Damascus residents breathe a sigh of relief as scores of security checkpoints come down

AMMAN: Before 2011, Abu Malek’s 20-minute trip from his home in southeast Damascus to his job at the Ministry of Education in the city center was unremarkable: a commute comparable to any other in the world.

But after anti-government protests began in 2011 and gave way to what became a years-long civil war, government security personnel in Damascus added checkpoint after checkpoint to the 42-year-old’s route.

Some days, Abu Malek says, the trip took more than two hours by bus—forcing him to leave home at 6:30 in the morning to make it through the five checkpoints on the way to work.

Even so, Abu Malek regularly arrived at his office a full hour late or more. His colleagues arrived late too, he says, though his employers at the Ministry understood that “checkpoints are unpredictable and change from day to day.”

Today, however, Abu Malek says his daily routine is changing for the better. With only two checkpoints between him and his work, he feels he can “go anywhere, at any time with no problems.”

A forklift removes roadblocks in Damascus city center on May 8. Photo courtesy of Your Guide in Damascus.

Since recapturing the last rebel-held pockets in and around Damascus in May, the Syrian government has removed scores of security and military checkpoints in the city, enabling residents like Abu Malek to move around relatively freely for the first time in years.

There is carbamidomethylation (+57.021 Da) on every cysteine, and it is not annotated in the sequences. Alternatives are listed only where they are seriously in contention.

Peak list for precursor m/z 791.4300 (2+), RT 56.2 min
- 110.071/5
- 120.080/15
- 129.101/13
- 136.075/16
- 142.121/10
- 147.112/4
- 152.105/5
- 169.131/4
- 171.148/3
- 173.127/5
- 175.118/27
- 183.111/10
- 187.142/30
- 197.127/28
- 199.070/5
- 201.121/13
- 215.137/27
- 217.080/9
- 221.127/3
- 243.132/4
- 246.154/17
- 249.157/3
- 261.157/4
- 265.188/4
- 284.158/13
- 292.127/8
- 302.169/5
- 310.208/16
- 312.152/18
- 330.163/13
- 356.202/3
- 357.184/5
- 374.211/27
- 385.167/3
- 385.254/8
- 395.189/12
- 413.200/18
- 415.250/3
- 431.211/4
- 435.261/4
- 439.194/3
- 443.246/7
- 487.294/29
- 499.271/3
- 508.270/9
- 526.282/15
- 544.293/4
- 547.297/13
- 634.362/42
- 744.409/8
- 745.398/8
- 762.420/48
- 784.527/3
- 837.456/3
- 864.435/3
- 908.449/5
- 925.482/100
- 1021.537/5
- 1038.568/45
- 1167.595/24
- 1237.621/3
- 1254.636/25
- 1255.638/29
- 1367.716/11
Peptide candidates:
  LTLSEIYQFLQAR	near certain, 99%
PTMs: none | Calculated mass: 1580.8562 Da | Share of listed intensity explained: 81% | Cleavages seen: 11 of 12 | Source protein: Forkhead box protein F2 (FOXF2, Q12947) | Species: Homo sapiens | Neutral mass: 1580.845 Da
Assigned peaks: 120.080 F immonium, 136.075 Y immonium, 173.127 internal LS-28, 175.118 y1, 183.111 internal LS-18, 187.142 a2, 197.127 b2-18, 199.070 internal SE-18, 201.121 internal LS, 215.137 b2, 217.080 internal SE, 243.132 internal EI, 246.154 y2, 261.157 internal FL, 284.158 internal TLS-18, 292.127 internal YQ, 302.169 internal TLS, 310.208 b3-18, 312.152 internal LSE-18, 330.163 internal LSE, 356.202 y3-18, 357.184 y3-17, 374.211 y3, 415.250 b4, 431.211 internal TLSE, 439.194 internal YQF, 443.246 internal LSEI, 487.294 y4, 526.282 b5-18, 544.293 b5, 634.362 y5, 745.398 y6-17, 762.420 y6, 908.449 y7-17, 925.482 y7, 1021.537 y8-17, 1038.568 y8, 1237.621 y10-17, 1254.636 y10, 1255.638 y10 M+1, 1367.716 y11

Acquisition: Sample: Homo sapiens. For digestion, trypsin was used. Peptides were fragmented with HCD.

With checkpoints coming down and the Syrian government in full control of the capital for the first time since 2011, a handful of Damascenes tell Syria Direct that increased mobility and a greater sense of security has transformed some neighborhoods near former frontlines from “ghost towns” to spaces buzzing with life late into the evening.

‘Room to breathe’

Security checkpoints first started appearing in the streets of Damascus in the spring of 2011, in an attempt to contain anti-government protests. Later, as armed opposition factions captured and held territory in and around the capital and the scale of the conflict increased, the number of checkpoints rose to match.

By the end of 2017, government forces and allied militias ran around 280 checkpoints in urban and rural Damascus, according to statistics gathered by the Damascus-based pro-opposition news site Voice of the Capital. Syria Direct was not able to independently confirm this number.  

But after recapturing former rebel strongholds such as East Ghouta and south Damascus earlier this year, the Syrian government began to relax the intense security presence in the streets of the capital. Only a handful of checkpoints at the edges of Damascus are slated to remain, Russian news outlet Sputnik reported in May, citing unnamed Syrian government sources.

Outer Damascus governor Alaa Munir Ibrahim announced in late May that 90 percent of the roadblocks in the province have now been removed.